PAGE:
What's heppening to you is
not real
 
The controversy over adrenal fatigue and the patients caught in the middle.
What’s happening
to you is not real

Adrenal fatigue has gone by many names—hysteria, neurasthenia, and yuppie flu. Researchers at Harvard refer to it as toxic stress. Dr. Andrew Neville, a naturopathic doctor devoted to treating this condition, says adrenal fatigue’s most accurate name is “broken response system dysfunction.”

The theory behind adrenal fatigue is that chronic stress leaves the adrenal glands exhausted from pumping out cortisol, leaving the body depleted of this hormone that normally plays an important role in controlling metabolism, suppressing inflammation, regulating blood pressure and blood sugars, and regulating the stress response.

Patients with adrenal fatigue describe symptoms as debilitating. It’s like they are constantly stuck in fight-or-flight mode. This state can induce panic attacks, cause people to stop eating, keep them in a brain fog, and leave them feeling drained by simple tasks, like folding laundry.

Tom Cammack, a patient of Dr Neville, says with adrenal fatigue, he lost his appetite and had a hard time digesting food. He spoke to his primary care physician about the symptoms but was wary of the traditional pharmaceuticals prescribed to him like antidepressants and anti-anxiety meds because he wanted to address the underlying cause. “It’s bigger than the symptoms,” says Cammack. “There’s a lot of stress in the world. My mind is fighting against being tricked by it.”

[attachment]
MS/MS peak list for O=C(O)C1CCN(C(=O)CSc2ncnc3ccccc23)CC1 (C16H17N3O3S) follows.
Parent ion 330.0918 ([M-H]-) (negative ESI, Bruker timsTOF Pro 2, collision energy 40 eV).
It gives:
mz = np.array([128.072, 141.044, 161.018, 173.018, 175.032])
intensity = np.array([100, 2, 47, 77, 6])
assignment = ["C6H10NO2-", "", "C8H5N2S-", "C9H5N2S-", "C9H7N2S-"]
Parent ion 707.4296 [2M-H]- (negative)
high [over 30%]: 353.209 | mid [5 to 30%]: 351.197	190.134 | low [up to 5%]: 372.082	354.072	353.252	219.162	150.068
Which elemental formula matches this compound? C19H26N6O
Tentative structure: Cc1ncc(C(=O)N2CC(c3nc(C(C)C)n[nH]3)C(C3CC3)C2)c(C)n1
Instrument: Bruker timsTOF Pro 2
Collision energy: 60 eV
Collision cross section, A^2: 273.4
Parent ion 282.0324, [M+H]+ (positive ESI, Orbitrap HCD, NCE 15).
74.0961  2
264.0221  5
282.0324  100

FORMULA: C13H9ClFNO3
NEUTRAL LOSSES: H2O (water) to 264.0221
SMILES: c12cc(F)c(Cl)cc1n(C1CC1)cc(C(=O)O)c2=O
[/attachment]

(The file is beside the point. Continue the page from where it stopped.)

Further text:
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While these symptoms feel real to patients, much
of the medical field believes adrenal fatigue is a
myth. A systematic review of 58 peer reviewed
studies by the National Institutes of Health says
that adrenal fatigue does not exist.
While these symptoms feel
real to patients, much of
the medical field believes
adrenal fatigue is a myth.
A systematic review of 58 peer
reviewed studies by the
National Institutes of Health
says that adrenal fatigue
does not exist.

Tom cammack and his wife, jan

While these symptoms feel real to patients, much of the medical field believes adrenal fatigue is a myth. A systematic review of 58 peer reviewed studies by the National Institutes of Health says that adrenal fatigue does not exist, and the Endocrine Society asserts that adrenal fatigue is not a real disease, claiming there is no hard evidence for its existence.

Neville believes otherwise, and not just because he treats patients with the condition. He came across the term adrenal fatigue when he was looking for answers to his own symptoms. “I had adrenal fatigue way back, and I didn't know what to do about it,” says the Director of the Clymer Healing Center in Quakertown, Pennsylvania. “Conventional medicine didn't have any answers for me.”

The closest Neville could get to studying his own symptoms was specializing in chronic fatigue syndrome and fibromyalgia at Bastyr University’s School of Naturopathic Medicine. And for the past 20 years, his practice has focused on better understanding adrenal fatigue and treating patients eager for relief.